See related report: US regional aviation outlook: More than posturing to eliminating regionals
They protested the move made by the new company immediately after the 1-Oct-2010 merger on the redeployment of regional jets to Continental’s hubs essentially breaking the 50-seat, regional-jet cap that has hampered the company and its regional operations for years. They are assuming United is attempting to get as many RJs into Continental’s hubs as possible before the issue is brought into the collective bargaining negotiations.
The two sides have agreed to accelerated arbitration in order to resolve the outsourcing issue before they tackle salaries and scope in a joint collective bargaining agreement for the two pilot work groups. Pilots and management are continuing to negotiate a joint agreement but the idea, from the United pilot perspective, is to wait until the two sides solve all other issues and then deal with scope and salary issues.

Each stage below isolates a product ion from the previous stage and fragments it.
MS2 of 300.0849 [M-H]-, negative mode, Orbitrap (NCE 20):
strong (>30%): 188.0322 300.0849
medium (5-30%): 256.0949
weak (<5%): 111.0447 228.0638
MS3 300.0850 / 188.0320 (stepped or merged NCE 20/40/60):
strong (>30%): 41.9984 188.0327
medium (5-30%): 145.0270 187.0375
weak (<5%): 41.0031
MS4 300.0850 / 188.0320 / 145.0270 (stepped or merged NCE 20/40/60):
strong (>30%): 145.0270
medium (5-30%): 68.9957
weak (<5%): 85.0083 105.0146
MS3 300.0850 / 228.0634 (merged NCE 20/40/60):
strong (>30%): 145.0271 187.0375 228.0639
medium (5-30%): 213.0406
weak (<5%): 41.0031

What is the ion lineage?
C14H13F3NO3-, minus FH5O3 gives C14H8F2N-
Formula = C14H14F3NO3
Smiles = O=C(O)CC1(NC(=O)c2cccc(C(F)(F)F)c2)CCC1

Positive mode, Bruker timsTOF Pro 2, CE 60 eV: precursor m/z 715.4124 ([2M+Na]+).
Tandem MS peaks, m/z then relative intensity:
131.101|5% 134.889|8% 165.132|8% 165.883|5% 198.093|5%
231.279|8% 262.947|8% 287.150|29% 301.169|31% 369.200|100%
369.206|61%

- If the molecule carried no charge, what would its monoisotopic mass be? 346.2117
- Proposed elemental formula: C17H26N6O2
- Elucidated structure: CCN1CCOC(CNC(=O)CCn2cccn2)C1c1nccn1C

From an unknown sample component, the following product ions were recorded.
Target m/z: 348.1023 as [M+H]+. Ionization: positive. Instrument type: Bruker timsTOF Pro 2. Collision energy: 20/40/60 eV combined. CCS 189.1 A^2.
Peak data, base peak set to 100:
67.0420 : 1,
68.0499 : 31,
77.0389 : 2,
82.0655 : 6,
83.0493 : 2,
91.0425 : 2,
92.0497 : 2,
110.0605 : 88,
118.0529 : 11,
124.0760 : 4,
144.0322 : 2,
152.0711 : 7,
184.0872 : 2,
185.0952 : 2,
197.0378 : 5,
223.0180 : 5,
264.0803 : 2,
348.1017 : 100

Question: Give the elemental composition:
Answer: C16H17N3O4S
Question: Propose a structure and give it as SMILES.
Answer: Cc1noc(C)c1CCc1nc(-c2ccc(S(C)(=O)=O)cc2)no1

United countered pilot protests against outsourcing to larger regional jets to Continental’s hubs by saying that it is allowed, under the current contract, adding that some routes – Houston-Aspen – could not be profitable otherwise. Finally, it said the company was redeploying the jets to meet market demand.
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